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Presentation on theme: "NIST/OLES."— Presentation transcript:


2 Law Enforcement PPE for Use in Violent Situations
Alim Fatah, PhD National Institute of Standards and Technology (NIST) Office of Law Enforcements Standards (OLES)

3 Office of Law Enforcement Standards (OLES)
OLES is a program management organization that designs and manages standards-development and research projects on behalf of agencies such as the Department of Homeland Security (DHS), the National Institute of Justice (NIJ), and others. Within OLES are six program areas: Weapons and Protective Systems; Detection, Inspection, and Enforcement Technologies; Forensic Sciences; Public Safety Communication Systems; Critical Incident Technologies; and Public Safety and Security Technologies. These program areas conduct a vast range of projects related to protective clothing, communication systems, investigative aids, security devices, traffic enforcement equipment, vehicles, firearms and ammunition, detection of concealed weapons and explosives, forensic science, homeland security, and domestic preparedness NIST/OLES

4 Office of Law Enforcement Standards (OLES)
Examples of Standards in place: NIJ – Ballistic Resistance of Personal Body Armor NIJ – Stab Resistance of Personal Body Armor NIJ – Walk-Through Metal Detectors for Use in Concealed Weapon and Contraband Detection NIJ – Hand-Held Metal Detectors NIST/OLES

5 Project Goals Define performance standards and testing methods for Law Enforcement PPE used in violent situations (Riot Gear) Develop a suite of standards that can be used for equipment testing certification to ensure it meets minimum performance requirements NIST/OLES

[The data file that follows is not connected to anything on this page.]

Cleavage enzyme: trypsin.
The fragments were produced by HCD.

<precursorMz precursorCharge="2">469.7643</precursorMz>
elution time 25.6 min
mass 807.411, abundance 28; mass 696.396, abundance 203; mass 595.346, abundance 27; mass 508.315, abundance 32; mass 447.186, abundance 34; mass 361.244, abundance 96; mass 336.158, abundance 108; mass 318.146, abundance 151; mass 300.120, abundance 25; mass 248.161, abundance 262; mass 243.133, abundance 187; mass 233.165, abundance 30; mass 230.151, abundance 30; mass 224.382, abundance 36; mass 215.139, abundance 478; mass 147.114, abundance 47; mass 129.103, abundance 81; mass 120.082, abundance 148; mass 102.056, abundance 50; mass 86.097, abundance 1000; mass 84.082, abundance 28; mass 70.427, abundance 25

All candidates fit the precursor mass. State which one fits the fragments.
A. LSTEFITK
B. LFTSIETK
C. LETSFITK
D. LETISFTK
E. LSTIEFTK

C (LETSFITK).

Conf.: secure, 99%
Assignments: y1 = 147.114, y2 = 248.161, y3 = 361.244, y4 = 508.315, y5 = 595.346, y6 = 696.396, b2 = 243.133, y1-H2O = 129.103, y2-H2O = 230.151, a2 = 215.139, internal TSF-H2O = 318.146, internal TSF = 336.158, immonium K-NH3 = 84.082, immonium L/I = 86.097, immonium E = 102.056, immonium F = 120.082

6 Project Description UK suite of standards serves as a model
BS 7971: Protective Clothing for Use in Violent Situations and Training Utilizes UK testing standards Defines performance requirements based on attacker capabilities Force delivered, location of strike, method of delivery Base these standards on US testing standards and performance criteria ASTM OSHA The UK suite of standards has 10 sections in all 8 of these have been released 2 more are still under development Mandated in the UK by the - Police Health and Safety Act 1997 - Police (Health and Safety) Regulations 1999 NIST/OLES

7 Section 1: General Requirements
Applies to all PPE Physically innocuous No sharp edges No rough surfaces Components can not harm user Chemically safe No allergens or toxins Must not degrade to form allergens NIST/OLES

8 Section 1: General Requirements
Assessment of ergonomic performance and compatibility Defines activities performed while wearing PPE Combinations to evaluate compatibility Example: Evaluation of Personal Defense Shields Wear the following Shoulder Protector Elbow and forearm protector Gloves Coverall Do the following activities Standing with arm movements Walking and running Assessment of physical discomfort and psychological irritations NIST/OLES

9 Section 2: Risk Assessment
General method of performing a risk assessment Stage 1: Determine who is responsible Identify who is supposed to make relevant decisions Stage 2: Determine what the hazards and risks are Stage 3: Determine how hazards can be eliminated and the risks can be controlled Stage 4: Deciding what actions are to be taken Stage 5: Implementation Stage 6: Continuous evaluation Never completed Establish a timetable for a full re-assessment OSHA publishes a guide to risk assessment This chapter is a general overview of these principles as they apply to law enforcement PPE NIST/OLES

10 Section 2: Risk Assessment
Stage 1: Determine what the protective clothing and equipment need to do Stage 2: Collect information about the PPE that is available Stage 3: User trials Stage 4: Establish procedures Storing Issuing Maintaining Record keeping Stage 5: Introduction of the PPE Stage 6: Continuous evaluation NIST/OLES

11 Section 3: Personal Defense Shields